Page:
Sofiko is a freelance fintech copywriter at Coinspeaker. With a Bachelor degree in International Business and Economics, Sofiko has been deepening her knowledge of an agile innovative industry primary focusing on the robust blockchain technology and cryptocurrencies. As a bank employee, Sofiko particularly keens on crypto and blockchain integration into the established banking systems.
A meeting involving the South Korean finance ministry reveals country’s intention to nourish cutting-edge industries accelerating an innovative growth.
Coinspeaker has plenty of time reported South Korean regulatory attacks made down on a cryptocurrency trading and numerous token sales held in the country. The financial authorities of South Korea where every second person somehow involved into the crypto-sphere have lost their minds passing the bills that forced trading to be halt while exchanges have got under the thorough government supervision.
Yet South Korean financial watchdog does not seem to be against the robust blockchain technology underlying such hateful digital assets. Defining blockchain as one of eight the most critical sectors of the domestic economy, the financial minister of South Korea bets innovative development on the decentralized digital ledger.
According to the announcement made the other day, South Korean government has earmarked a 5 trillion won ($4.4 billion) budget toward its ‘Growth through Innovation’ investment program with a particular focus on blockchain and artificial intelligence. Notably set threshold exceeds current year’s budgetary spend in 65 percent.
Over the next five years, the figure could rise as high as 10 trillion won, the minister of finance Kim Dong-yeon added. Commenting on such a drastic increase compared to 2018 estimates, Kim Dong-yeon said:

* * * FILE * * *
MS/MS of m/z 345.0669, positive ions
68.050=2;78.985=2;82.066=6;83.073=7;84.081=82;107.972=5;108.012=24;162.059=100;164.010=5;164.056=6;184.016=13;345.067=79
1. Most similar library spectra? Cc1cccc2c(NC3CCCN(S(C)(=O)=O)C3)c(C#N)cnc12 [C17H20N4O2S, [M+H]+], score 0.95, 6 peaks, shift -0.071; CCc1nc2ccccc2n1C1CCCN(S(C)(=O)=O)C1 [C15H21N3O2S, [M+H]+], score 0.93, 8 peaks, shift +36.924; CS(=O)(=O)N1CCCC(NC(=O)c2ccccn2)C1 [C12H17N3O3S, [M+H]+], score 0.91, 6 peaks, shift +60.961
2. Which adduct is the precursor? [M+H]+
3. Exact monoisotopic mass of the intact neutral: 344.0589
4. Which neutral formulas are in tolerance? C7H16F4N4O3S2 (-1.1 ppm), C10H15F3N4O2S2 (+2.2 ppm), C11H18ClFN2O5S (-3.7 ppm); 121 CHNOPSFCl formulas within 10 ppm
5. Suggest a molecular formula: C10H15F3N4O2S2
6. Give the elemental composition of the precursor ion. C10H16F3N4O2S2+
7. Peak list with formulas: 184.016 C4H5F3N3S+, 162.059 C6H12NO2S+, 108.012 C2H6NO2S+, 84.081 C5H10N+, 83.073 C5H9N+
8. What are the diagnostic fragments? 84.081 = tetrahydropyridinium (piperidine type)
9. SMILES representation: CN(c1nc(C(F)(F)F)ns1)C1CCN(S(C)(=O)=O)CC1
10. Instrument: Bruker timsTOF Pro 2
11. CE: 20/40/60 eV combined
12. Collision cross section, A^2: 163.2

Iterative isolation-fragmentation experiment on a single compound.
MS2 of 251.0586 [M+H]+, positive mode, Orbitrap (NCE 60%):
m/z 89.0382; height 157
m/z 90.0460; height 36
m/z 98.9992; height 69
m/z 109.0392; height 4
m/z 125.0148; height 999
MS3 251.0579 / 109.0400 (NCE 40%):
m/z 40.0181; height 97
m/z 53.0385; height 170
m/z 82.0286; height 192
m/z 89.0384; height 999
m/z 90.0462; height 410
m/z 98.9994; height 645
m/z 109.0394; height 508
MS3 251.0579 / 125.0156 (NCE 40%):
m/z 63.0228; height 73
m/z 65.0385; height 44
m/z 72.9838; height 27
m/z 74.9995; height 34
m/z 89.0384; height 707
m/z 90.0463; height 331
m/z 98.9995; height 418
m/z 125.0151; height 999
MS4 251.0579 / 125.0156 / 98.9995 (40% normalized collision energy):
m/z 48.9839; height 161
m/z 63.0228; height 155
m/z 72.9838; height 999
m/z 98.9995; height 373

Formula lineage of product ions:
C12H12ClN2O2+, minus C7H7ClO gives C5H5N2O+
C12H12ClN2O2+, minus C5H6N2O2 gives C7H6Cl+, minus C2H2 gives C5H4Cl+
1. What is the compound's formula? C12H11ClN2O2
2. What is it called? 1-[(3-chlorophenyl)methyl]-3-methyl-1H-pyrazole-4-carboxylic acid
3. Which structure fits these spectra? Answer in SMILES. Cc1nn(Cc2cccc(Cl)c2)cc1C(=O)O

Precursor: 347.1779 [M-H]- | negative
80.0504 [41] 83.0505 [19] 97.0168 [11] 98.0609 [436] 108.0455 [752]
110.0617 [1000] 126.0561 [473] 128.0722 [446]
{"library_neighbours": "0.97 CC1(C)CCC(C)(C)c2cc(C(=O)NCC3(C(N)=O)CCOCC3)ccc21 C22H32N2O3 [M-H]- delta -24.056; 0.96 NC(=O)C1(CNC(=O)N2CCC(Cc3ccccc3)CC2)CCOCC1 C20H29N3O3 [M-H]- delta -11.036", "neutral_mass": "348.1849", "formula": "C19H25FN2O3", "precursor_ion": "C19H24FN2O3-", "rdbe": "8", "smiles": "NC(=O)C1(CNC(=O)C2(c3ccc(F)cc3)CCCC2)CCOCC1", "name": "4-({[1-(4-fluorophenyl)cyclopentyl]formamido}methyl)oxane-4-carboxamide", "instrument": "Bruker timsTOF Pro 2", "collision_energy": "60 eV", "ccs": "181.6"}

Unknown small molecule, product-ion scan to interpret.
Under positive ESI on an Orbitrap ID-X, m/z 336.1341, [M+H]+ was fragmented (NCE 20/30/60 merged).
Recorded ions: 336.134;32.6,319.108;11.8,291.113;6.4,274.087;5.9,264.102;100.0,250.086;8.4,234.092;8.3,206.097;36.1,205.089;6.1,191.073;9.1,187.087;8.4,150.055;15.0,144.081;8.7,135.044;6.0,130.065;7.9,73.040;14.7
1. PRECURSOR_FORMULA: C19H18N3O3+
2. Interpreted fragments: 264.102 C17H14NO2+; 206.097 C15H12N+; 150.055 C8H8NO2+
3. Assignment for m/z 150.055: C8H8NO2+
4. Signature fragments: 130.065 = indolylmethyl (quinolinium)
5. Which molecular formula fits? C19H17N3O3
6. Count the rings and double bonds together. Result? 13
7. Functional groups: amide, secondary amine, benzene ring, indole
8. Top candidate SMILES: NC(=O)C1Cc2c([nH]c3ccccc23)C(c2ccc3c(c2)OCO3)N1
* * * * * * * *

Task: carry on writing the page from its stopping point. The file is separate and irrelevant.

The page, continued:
“The government will focus on promoting big data and AI, developing blockchain technology to ensure data management security and boosting the sharing economy. In addition, the government will also provide fiscal support to encourage small businesses to use big data, and promote the development of digital trade platforms for exporters. The measures will help facilitate the platform economy, which in turn will help speed up innovative growth.”
For the platform economy, the government highlighted two platforms, a digital platform for big data analytics and a supply chain for hydrogen fuel cells. It also announced four projects, including an education project to develop qualified human capital needed.
According to details from the ministry’s own website, the areas of big data, AI, blockchain and sharing economy has collectively seen an investment of 579.9 billion won ($511 million) in 2018. In 2019, Korea’s finance ministry reveals an investment of 1,040 billion won ($918 million) for the sectors, a near 80 percent surge in investments into the spaces.
Obviously to ensure a steady technological development that in long-term prospective will lead the county to the top of world’s innovation arena, the industry is in dire need for high-quality specialist and South Korea is going to nurture 10,000 specialists in those same sectors through 2023, at a cost of 60 billion won (about $53 million).
The developments come at a time when the South Korean Ministry of Science and ICT is actively promoting blockchain education as means to alleviate youth unemployment and match promising candidates with the right positions.
Moreover, the country’s Jeju Island has outlined a proposal to the central government to reveal its intention to become a ‘special zone for blockchain and cryptocurrency’ startups and firms wherein ICOs will be permitted in the province despite its ban in the mainland.